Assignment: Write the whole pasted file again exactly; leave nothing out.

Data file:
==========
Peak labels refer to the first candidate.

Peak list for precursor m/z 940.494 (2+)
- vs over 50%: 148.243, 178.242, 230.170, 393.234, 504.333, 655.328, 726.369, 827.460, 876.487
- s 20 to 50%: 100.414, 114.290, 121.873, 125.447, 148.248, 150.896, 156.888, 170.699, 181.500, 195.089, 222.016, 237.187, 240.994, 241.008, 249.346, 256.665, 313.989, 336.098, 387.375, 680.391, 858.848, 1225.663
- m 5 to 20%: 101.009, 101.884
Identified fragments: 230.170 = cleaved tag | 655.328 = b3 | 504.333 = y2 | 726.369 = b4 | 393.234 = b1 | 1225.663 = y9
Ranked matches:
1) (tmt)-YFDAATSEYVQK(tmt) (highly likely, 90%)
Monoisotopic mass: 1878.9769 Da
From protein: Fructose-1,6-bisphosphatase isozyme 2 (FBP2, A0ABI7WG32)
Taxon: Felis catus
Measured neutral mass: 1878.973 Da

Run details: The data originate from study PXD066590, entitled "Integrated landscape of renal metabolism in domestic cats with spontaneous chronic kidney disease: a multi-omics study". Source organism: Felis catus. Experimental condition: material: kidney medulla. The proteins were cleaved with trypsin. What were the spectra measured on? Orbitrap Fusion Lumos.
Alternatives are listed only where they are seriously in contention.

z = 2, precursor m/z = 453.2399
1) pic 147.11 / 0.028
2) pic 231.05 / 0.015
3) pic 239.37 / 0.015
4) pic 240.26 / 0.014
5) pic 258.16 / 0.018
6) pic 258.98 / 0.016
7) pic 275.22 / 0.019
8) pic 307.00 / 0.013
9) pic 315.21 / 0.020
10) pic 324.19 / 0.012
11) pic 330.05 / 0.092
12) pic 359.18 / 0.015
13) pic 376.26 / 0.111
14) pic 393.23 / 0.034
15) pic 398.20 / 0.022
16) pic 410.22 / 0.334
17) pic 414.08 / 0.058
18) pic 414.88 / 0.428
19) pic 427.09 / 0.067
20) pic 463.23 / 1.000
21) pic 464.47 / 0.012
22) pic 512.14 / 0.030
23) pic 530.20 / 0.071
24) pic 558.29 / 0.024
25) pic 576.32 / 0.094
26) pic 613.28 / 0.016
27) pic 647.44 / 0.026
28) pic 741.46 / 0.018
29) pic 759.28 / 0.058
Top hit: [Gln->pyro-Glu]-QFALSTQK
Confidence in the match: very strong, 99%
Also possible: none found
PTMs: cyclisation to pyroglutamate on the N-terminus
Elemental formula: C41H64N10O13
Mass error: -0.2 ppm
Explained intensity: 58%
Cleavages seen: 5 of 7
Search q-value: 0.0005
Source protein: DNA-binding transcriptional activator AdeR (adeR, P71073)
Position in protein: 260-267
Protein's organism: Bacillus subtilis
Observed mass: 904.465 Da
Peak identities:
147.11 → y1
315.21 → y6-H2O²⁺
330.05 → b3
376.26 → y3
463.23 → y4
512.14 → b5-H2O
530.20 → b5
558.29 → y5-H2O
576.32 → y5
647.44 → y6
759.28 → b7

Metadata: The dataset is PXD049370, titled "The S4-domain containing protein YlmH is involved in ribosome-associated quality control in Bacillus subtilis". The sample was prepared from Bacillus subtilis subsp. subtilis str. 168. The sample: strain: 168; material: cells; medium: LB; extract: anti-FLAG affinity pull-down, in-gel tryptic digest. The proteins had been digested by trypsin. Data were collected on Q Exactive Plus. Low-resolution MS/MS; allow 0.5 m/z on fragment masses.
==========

Peak labels refer to the first candidate.

Peak list for precursor m/z 940.494 (2+)
- vs over 50%: 148.243, 178.242, 230.170, 393.234, 504.333, 655.328, 726.369, 827.460, 876.487
- s 20 to 50%: 100.414, 114.290, 121.873, 125.447, 148.248, 150.896, 156.888, 170.699, 181.500, 195.089, 222.016, 237.187, 240.994, 241.008, 249.346, 256.665, 313.989, 336.098, 387.375, 680.391, 858.848, 1225.663
- m 5 to 20%: 101.009, 101.884
Identified fragments: 230.170 = cleaved tag | 655.328 = b3 | 504.333 = y2 | 726.369 = b4 | 393.234 = b1 | 1225.663 = y9
Ranked matches:
1) (tmt)-YFDAATSEYVQK(tmt) (highly likely, 90%)
Monoisotopic mass: 1878.9769 Da
From protein: Fructose-1,6-bisphosphatase isozyme 2 (FBP2, A0ABI7WG32)
Taxon: Felis catus
Measured neutral mass: 1878.973 Da

Run details: The data originate from study PXD066590, entitled "Integrated landscape of renal metabolism in domestic cats with spontaneous chronic kidney disease: a multi-omics study". Source organism: Felis catus. Experimental condition: material: kidney medulla. The proteins were cleaved with trypsin. What were the spectra measured on? Orbitrap Fusion Lumos.
Alternatives are listed only where they are seriously in contention.

z = 2, precursor m/z = 453.2399
1) pic 147.11 / 0.028
2) pic 231.05 / 0.015
3) pic 239.37 / 0.015
4) pic 240.26 / 0.014
5) pic 258.16 / 0.018
6) pic 258.98 / 0.016
7) pic 275.22 / 0.019
8) pic 307.00 / 0.013
9) pic 315.21 / 0.020
10) pic 324.19 / 0.012
11) pic 330.05 / 0.092
12) pic 359.18 / 0.015
13) pic 376.26 / 0.111
14) pic 393.23 / 0.034
15) pic 398.20 / 0.022
16) pic 410.22 / 0.334
17) pic 414.08 / 0.058
18) pic 414.88 / 0.428
19) pic 427.09 / 0.067
20) pic 463.23 / 1.000
21) pic 464.47 / 0.012
22) pic 512.14 / 0.030
23) pic 530.20 / 0.071
24) pic 558.29 / 0.024
25) pic 576.32 / 0.094
26) pic 613.28 / 0.016
27) pic 647.44 / 0.026
28) pic 741.46 / 0.018
29) pic 759.28 / 0.058
Top hit: [Gln->pyro-Glu]-QFALSTQK
Confidence in the match: very strong, 99%
Also possible: none found
PTMs: cyclisation to pyroglutamate on the N-terminus
Elemental formula: C41H64N10O13
Mass error: -0.2 ppm
Explained intensity: 58%
Cleavages seen: 5 of 7
Search q-value: 0.0005
Source protein: DNA-binding transcriptional activator AdeR (adeR, P71073)
Position in protein: 260-267
Protein's organism: Bacillus subtilis
Observed mass: 904.465 Da
Peak identities:
147.11 → y1
315.21 → y6-H2O²⁺
330.05 → b3
376.26 → y3
463.23 → y4
512.14 → b5-H2O
530.20 → b5
558.29 → y5-H2O
576.32 → y5
647.44 → y6
759.28 → b7

Metadata: The dataset is PXD049370, titled "The S4-domain containing protein YlmH is involved in ribosome-associated quality control in Bacillus subtilis". The sample was prepared from Bacillus subtilis subsp. subtilis str. 168. The sample: strain: 168; material: cells; medium: LB; extract: anti-FLAG affinity pull-down, in-gel tryptic digest. The proteins had been digested by trypsin. Data were collected on Q Exactive Plus. Low-resolution MS/MS; allow 0.5 m/z on fragment masses.